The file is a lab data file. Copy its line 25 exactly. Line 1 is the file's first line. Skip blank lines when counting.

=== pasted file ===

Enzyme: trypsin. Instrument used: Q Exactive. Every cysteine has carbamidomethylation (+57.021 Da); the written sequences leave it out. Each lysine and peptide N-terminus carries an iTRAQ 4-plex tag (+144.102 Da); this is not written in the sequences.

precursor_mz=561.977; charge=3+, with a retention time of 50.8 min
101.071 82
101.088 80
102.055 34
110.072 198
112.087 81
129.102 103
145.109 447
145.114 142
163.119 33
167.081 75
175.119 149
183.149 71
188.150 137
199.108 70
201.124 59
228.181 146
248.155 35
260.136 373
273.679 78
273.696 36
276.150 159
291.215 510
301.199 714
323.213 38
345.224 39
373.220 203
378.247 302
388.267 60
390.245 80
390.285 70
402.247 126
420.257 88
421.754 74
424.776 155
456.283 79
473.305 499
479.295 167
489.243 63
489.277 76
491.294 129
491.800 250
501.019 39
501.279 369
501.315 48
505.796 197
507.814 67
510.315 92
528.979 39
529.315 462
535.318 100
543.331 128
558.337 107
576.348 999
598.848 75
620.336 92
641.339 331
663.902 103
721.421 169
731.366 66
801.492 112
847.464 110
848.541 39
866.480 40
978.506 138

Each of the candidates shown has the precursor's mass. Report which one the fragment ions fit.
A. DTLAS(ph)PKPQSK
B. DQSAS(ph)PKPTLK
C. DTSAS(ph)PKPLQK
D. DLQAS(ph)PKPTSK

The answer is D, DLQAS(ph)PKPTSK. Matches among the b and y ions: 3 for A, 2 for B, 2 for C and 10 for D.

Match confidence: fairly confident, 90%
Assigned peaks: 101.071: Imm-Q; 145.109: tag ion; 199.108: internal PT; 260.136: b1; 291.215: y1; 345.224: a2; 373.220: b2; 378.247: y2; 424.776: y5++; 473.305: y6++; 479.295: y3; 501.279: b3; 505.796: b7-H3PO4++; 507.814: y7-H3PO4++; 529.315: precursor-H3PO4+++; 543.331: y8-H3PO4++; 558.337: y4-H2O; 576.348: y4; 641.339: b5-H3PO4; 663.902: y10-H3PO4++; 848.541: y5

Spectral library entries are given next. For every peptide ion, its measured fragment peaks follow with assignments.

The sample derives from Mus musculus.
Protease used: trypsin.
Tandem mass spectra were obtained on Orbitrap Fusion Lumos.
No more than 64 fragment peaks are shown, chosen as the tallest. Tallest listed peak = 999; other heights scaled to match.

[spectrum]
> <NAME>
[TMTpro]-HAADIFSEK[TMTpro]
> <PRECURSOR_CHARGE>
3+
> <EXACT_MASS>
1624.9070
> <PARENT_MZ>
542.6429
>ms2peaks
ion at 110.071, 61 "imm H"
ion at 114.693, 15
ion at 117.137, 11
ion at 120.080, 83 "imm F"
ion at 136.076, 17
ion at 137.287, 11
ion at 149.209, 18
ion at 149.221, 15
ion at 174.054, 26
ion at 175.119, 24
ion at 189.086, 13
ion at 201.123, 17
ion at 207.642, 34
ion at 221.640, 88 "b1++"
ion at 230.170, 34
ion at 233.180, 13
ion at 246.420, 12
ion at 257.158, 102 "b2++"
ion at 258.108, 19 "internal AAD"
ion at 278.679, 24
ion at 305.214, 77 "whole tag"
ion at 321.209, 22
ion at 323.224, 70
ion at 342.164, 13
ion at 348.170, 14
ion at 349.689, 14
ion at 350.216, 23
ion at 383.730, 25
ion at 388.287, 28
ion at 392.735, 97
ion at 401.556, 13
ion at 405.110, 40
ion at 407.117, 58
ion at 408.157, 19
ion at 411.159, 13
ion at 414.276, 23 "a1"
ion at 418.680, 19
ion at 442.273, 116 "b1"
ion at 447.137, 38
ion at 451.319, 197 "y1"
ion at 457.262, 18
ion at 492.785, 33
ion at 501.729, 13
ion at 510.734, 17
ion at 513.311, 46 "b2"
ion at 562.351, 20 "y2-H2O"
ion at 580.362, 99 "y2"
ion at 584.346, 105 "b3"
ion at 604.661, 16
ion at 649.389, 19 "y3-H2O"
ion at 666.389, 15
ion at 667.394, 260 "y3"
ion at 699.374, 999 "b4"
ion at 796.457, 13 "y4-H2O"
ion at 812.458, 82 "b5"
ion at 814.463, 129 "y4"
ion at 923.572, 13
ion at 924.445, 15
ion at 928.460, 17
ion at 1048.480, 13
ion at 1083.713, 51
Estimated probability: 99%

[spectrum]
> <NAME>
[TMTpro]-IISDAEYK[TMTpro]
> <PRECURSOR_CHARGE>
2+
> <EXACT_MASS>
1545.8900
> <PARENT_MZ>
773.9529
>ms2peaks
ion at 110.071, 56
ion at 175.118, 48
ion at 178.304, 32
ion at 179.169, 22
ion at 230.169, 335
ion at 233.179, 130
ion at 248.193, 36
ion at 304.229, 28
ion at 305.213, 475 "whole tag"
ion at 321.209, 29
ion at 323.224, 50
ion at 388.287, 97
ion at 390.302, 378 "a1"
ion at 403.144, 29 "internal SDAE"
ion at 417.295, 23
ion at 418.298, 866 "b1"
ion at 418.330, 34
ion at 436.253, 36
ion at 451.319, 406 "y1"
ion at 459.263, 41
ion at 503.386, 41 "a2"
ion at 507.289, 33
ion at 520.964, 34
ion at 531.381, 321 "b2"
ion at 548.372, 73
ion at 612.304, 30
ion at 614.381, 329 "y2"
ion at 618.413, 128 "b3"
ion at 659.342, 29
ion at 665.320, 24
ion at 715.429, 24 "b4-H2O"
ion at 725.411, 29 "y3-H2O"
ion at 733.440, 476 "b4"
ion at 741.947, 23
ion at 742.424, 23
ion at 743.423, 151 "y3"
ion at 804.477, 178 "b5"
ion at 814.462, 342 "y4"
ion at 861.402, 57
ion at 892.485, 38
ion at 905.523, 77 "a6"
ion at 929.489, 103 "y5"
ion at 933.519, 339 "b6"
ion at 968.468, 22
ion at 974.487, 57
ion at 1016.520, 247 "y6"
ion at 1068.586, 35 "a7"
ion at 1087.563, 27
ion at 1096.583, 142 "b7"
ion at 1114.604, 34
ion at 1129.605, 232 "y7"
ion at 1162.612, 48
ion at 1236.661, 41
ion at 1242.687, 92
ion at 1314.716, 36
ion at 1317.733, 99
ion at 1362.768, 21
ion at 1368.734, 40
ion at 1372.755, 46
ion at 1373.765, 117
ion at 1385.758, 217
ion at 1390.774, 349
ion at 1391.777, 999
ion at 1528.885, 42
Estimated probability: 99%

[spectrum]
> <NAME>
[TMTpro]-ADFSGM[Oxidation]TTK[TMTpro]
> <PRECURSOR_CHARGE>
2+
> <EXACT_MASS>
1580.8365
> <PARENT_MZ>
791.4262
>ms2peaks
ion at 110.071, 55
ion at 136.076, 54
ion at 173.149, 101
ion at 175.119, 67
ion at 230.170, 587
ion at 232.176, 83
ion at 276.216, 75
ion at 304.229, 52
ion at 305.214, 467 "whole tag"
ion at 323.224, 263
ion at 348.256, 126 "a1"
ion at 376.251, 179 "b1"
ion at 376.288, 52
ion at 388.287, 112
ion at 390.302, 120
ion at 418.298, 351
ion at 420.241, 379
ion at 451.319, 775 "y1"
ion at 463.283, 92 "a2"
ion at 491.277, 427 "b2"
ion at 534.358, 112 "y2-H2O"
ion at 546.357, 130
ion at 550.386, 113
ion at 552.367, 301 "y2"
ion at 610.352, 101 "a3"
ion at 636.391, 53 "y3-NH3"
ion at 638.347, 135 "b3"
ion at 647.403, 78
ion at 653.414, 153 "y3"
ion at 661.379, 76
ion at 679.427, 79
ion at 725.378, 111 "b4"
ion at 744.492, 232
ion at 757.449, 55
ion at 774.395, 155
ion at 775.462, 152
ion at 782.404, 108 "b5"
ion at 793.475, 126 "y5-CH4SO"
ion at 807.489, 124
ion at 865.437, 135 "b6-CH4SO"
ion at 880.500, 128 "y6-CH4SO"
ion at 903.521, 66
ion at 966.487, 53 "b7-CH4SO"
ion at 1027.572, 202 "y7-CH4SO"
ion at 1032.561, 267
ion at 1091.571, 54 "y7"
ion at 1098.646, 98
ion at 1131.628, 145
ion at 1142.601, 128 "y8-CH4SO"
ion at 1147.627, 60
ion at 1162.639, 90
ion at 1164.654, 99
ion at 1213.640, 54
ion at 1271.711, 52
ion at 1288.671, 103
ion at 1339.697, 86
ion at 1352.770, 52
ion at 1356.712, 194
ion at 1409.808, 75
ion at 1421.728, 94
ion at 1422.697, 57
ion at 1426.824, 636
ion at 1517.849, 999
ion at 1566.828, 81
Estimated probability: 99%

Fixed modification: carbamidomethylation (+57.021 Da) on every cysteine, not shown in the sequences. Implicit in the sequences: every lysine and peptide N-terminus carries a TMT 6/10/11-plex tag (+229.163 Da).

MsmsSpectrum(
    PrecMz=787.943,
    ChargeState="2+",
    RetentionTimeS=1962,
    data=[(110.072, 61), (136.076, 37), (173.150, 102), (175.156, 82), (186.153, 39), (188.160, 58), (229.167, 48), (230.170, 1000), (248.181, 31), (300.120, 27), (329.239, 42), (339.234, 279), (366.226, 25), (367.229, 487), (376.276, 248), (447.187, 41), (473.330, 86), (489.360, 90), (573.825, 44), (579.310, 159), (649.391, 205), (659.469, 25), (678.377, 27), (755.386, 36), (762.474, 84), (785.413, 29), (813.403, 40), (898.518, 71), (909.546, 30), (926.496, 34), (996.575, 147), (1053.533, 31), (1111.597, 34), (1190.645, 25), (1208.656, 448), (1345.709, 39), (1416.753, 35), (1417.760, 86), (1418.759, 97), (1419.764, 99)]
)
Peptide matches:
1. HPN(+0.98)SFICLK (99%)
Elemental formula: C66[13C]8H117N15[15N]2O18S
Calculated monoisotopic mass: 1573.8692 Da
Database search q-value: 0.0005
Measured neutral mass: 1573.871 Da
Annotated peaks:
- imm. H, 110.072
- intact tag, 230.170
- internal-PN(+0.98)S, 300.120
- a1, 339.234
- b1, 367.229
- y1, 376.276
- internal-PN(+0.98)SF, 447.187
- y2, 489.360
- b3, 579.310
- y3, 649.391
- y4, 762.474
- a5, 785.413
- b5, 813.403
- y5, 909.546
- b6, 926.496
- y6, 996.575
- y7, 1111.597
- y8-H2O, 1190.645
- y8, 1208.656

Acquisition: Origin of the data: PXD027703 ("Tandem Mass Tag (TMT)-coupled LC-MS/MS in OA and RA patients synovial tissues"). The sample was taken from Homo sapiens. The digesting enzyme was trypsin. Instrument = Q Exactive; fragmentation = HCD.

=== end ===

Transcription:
301.199 714